Nervous investors await what is widely expected to be an inflection point for US inflation, forecast to soften to an annual rate of 8.7% in July from 9.1% in June.
Plateauing consumer prices alongside a ‘technical recession’ has supported the view that the Fed will need to pivot out of its aggressive tightening stance, which has supported equity market valuations in the past few weeks.
Still, it might be too soon to call victory over stubbornly high prices, with core inflation - which removes volatile food and energy categories - expected to rise to an annual rate of 6.1% from 5.9% in June as falling durable goods prices are offset by rising rents.
US gasoline prices have decelerated rather quickly, from June peaks of around US$5 a gallon to around US$4.05 in early August.
Alongside sliding commodity prices, this is expected to ease the headline rate.
That said, US rents have continued to rise for all of 2022, up 12% year-on-year in July, according to Compound Capital.
Even if headline inflation is easing thanks to lower energy prices, factors like food, rent and wages are still trending higher.
What's perhaps worse for the 'we have defeated inflation' narrative is that shelter makes up 33% of US CPI, while transportation fuel just 8%.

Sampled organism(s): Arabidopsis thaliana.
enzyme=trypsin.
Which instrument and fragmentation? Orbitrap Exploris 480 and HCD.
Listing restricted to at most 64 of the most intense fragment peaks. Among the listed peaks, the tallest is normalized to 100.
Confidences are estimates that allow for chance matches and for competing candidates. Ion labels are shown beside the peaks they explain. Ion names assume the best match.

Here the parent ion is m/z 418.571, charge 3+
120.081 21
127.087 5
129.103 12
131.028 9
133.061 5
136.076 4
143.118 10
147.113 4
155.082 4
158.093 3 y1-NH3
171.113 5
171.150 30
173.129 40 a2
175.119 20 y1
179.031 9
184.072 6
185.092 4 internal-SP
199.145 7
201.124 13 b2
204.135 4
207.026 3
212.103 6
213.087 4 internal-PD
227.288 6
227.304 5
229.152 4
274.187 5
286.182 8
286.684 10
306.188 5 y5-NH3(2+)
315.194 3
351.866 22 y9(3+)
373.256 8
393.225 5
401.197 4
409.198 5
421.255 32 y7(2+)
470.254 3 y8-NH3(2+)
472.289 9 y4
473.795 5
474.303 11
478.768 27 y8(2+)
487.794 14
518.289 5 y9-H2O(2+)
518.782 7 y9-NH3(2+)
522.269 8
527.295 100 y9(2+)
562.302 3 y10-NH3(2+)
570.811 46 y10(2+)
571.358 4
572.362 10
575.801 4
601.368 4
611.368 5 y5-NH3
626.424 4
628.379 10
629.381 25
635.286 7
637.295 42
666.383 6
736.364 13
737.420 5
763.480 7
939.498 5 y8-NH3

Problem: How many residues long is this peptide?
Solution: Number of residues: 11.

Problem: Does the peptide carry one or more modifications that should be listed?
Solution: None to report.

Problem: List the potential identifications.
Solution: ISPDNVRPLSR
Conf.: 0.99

If history were to repeat itself, the S&P 500 would fall sharply on Wednesday.
The S&P 500 has slipped on every inflation print this year, except January, which was the only print that was in-line with expectations.
On average, the S&P 500 declined -1.04%.
"The rally in stocks has been powerful, and has many investors believing the bear market is over. However, we think it's premature to sound the all-clear simply because inflation has peaked," said Morgan Stanley's US Chief Investment Officer, Mike Wilson.
"The next leg lower may have to wait until September when our negative operating leverage thesis is more reflected in earnings estimates. However, with valuations this stretched, we think the beset part of the rally is over."
The Fed is expected to continue aggressively hiking interest rates amid stubborn core inflation and an unexpectedly strong US jobs report last Friday.
Currently, the likelihood of another 75 bps rate hike for the Fed's September meeting stands at 66.5%, according to CME Group.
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